A paper on “Economic Tussles in Federated Identity Management” provides some interesting insights into which FIM systems succeed and which fail. A simplistic summary would be that success requires a win-win outcome, where every party (Identity Provider, Service Provider and User) gains some benefit from adopting a federated approach. Viewing federations as a two-sided market provides some deeper insights and perhaps pointers to how such outcomes can be achieved.
A two-sided market has two groups of participants, each group gets increased benefit as the number of participants in the other group increases. So a Service Provider (SP) will only be interested in a federation if it contains Identity Providers (IdPs) to whom the SP wants to provide service, and vice versa. Such markets are likely to involve conflicts of interest (referred to in the paper as tussles) between the two groups. For example in identity federations:
- Who gets to collect transactional data? For services that rely on profiling users either for direct income or to improve their service to attract more users, information about which users do what is very valuable. The parties may not have free rein in this area since Governments may (and in EU do) regulate what is done;
- Who gets to set rules of authentication? In general IdPs reduce costs by making registration and authentication of users to be as easy as possible; SPs reduce risk if those processes to provide strong guarantees. However there is a significant first-mover advantage, so an IdP that can offer a large number of users may persuade SPs to accept lower strength authentication;
- What happens when things go wrong? Both IdP and SP are likely to suffer damage both if an authorised user cannot gain access or if an unauthorised user can. Each would naturally prefer the other to carry the burden of this damage. Federations where there is a shared interest in restoring proper service and less concern about allocating blame/cost suffer less from this tussle.
- Who gains/loses from interoperability? If anyone loses then federation is unlikely to succeed, no matter how large the incentives for other participants are.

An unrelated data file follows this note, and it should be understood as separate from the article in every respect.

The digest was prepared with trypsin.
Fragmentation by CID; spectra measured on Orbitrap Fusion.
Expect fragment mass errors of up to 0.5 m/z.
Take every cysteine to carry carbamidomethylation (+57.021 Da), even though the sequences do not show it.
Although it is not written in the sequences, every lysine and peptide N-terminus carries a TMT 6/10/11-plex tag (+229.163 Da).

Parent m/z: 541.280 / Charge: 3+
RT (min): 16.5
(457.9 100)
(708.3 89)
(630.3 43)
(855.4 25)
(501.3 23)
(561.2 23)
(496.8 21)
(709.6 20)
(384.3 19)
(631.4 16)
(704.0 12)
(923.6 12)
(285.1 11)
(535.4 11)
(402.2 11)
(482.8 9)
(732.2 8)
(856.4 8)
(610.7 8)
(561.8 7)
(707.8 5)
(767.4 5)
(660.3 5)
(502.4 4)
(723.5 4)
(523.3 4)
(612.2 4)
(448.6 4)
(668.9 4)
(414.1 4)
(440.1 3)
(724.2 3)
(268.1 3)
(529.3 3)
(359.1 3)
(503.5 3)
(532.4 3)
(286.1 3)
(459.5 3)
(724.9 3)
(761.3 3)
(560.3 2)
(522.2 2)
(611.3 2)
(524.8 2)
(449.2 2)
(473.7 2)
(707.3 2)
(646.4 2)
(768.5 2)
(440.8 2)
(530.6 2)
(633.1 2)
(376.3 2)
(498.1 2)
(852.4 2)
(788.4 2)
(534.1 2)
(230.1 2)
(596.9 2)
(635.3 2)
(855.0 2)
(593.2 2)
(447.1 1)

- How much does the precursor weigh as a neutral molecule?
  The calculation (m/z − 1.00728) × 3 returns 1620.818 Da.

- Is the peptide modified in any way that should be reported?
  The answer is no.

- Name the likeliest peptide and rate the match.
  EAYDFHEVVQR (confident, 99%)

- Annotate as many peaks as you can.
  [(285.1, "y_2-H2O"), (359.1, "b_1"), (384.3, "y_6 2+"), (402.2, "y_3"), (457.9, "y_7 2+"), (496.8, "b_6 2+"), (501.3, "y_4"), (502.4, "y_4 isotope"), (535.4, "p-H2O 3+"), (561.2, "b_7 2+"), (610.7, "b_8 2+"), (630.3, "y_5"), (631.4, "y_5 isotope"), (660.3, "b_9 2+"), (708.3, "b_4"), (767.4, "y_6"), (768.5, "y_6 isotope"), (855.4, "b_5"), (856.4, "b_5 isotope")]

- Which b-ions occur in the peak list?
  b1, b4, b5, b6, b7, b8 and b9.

Even if it is not possible to agree common positions on these tussles individually then federation may nonetheless succeed if parties recognise that the overall balance is fair: for example if the parties that gain the most also carry most of the risk. Different examples of successful federations suggest that there can be very different ways of achieving this.
Education federations (InCommon and WAYF are the two cited) are seen as succeeding because they align nearly all of these interests. In particular service providers see significant benefit in not having to maintain accounts for each individual user (indeed for site-licensed content the SP may not even know who individual users are). This contrasts with the apparent failure of OpenID, where despite a very large number of users, service providers seem to have perceived reduced user information as a significant loss. For SPs who rely on advertising OpenID’s release of name, country, e-mail address and perhaps language, gender or picture, even though it is far more than most educational IdPs will release, appears to be insufficient. This is contrasted with the success of Facebook as an IdP, which shares “name, gender, list of friends, and all public information stored by Facebook; all profile information, including birthday, education and work history”. This set of attributes is apparently rich enough to compensate SPs for their reduced profiling ability.
The authors conclude that, contrary to Tolstoy, every successful federation is successful in its own way. That suggests that linking even successful federations together may be quite a challenge.